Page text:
In the afternoon we investigated the kolkhoz. It was a medium-sized one with poor low houses. There was a small muddy river on one side where one might bathe somewhere upstream where the water might be clearer, and a small wood some distance away where the kolkhozniks told us some berries might be found unless they have already all been picked. The kolkhozniks were friendly, and Vitka Karabanov, Mishka Sysov, and Vanka Okolyelov looked with interest at the village girls.
The first couple of days were murder. The kolkhoz specialised in sugar beet, and also had a processing plant with a refinery, turning out coarse, slightly damp, brown sugar. We were told that our payment at the end of the month, in addition to so and so many rather worthless roubles, would be a couple of kilograms of sugar, a treasure on the black market if one decided to sell it.
The sugar beet fields stretched to the horizon in most directions. Tractors with something like multiple ploughs were going over them, the blades uprooting the beets. Equipped with buckets and advancing in a line, we were supposed to collect them and dump them in tall conical piles. A tractor with a trailer would later take them to the processing plant.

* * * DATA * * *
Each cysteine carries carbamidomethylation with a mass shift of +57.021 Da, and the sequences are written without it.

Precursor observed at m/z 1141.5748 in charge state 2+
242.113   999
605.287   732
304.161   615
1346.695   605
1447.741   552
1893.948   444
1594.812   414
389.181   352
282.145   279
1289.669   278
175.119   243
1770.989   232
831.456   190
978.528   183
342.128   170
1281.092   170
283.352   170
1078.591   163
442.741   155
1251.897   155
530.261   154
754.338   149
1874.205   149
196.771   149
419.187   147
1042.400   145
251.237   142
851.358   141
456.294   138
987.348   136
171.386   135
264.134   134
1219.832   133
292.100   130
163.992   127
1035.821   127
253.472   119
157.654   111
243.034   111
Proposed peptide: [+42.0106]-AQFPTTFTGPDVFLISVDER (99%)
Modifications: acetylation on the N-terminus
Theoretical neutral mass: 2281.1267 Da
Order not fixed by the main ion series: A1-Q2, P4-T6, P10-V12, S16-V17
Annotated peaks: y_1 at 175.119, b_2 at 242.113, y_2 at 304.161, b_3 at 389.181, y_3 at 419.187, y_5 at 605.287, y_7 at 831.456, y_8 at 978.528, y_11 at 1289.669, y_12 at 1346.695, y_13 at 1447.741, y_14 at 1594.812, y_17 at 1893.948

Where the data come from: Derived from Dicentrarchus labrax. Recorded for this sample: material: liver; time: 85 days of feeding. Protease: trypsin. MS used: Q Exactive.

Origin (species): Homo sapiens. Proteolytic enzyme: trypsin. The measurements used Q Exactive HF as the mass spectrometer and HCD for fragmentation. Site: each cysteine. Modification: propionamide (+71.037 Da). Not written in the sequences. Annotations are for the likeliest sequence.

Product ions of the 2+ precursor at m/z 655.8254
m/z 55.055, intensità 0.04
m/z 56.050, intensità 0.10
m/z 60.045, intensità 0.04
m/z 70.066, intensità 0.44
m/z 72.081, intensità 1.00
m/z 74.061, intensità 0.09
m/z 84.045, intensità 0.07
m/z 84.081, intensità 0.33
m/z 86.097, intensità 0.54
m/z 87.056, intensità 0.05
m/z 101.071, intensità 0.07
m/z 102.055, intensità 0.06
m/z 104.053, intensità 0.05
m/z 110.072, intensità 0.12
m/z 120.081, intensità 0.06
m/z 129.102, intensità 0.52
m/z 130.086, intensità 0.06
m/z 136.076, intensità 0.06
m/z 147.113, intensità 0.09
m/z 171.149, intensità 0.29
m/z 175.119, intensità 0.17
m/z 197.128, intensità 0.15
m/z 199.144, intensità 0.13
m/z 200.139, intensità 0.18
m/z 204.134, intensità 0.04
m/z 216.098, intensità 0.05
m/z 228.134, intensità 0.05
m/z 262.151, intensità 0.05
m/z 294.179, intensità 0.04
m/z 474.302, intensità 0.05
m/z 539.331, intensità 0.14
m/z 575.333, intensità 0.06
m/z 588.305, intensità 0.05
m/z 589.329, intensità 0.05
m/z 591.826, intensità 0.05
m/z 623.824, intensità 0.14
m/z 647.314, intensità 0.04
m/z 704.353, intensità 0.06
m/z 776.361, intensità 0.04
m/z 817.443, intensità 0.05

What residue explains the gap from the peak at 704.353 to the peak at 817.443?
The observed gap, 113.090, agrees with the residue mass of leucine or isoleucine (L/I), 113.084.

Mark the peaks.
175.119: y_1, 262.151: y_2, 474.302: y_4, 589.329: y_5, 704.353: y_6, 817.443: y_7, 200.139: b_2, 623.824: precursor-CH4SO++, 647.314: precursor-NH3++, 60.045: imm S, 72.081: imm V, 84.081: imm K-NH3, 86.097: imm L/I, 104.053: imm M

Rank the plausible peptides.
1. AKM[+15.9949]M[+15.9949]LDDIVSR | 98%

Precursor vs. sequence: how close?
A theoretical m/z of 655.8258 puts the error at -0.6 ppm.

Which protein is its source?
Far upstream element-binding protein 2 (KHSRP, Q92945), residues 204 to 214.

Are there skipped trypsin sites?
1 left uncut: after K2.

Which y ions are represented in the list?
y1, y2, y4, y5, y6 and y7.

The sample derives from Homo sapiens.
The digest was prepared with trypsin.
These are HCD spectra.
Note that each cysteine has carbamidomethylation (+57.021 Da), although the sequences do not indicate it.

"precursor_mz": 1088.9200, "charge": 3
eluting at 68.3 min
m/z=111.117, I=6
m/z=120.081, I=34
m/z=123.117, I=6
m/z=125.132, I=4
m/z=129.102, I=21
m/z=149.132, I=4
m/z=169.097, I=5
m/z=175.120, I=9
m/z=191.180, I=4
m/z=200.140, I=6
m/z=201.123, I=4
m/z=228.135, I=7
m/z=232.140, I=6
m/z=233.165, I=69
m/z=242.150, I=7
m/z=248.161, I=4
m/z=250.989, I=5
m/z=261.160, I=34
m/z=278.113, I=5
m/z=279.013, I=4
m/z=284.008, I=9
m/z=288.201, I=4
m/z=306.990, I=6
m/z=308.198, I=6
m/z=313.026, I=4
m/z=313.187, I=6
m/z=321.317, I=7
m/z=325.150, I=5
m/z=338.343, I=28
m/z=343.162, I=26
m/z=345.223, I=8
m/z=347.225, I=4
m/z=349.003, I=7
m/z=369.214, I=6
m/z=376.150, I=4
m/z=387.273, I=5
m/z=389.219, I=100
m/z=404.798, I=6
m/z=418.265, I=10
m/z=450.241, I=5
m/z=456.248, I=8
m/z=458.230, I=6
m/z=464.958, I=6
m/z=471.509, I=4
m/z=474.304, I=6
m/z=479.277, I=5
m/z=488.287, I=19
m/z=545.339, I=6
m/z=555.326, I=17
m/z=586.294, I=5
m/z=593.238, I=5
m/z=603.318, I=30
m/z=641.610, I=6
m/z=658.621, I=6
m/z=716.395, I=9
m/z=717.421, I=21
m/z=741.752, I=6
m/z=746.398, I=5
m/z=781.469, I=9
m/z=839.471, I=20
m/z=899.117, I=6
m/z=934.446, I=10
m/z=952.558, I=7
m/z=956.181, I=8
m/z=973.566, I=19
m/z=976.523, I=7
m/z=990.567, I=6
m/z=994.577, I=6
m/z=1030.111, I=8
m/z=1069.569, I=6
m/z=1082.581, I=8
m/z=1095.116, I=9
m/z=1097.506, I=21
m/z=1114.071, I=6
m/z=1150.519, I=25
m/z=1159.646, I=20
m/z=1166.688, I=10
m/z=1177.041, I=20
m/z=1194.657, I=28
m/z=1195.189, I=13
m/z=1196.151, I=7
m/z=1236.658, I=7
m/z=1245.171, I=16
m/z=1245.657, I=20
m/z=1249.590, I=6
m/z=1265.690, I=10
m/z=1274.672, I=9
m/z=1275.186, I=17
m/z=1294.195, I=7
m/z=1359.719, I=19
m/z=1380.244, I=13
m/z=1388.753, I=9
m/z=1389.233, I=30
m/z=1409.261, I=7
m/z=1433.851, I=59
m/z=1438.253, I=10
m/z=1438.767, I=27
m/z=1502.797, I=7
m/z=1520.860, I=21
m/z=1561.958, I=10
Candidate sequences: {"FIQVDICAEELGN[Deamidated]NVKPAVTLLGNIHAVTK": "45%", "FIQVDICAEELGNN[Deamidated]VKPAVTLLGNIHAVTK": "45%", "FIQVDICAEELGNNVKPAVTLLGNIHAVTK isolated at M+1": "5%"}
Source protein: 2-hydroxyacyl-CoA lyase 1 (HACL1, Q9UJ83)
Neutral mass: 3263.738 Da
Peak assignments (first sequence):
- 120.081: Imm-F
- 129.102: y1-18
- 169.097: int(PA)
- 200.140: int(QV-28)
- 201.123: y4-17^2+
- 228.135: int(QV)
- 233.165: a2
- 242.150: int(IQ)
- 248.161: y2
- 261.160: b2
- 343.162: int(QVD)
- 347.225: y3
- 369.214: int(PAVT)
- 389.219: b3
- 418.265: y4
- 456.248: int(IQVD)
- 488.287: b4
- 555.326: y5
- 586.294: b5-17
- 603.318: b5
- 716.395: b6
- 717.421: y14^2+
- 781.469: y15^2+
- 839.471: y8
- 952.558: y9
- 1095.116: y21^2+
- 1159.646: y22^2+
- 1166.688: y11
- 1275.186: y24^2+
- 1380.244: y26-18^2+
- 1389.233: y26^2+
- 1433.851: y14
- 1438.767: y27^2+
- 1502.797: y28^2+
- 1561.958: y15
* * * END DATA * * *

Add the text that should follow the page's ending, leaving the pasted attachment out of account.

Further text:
The beets lay sometimes on top and sometimes under a shallow layer of earth, with their leaves showing. The constant bending down soon became a torture on our young but scholarly backs. Maria Trofimovna had a double problem. She worked like everyone else to set an example, and also had to cheer us up and to egg us on whenever someone sat down for an unscheduled rest. The kolkhoz Brigadir, a strict unsmiling man, would visit us on horseback every couple of hours. On his first call he sent us back over the ground we had already covered because too many beets had been overlooked. From the second visit on, it was the pace of our work. Everything had to be done according to "norma" - the fulfilment of a plan conceived somewhere higher up for tough grown-ups used to heavy labour, specifying a certain number of standard-sized piles per day, and we were dragging way behind that. No norma, no payment and no sugar, he said. Maria Trofimovna tried to pacify him by saying that it was our first day and that we would certainly get into our stride soon.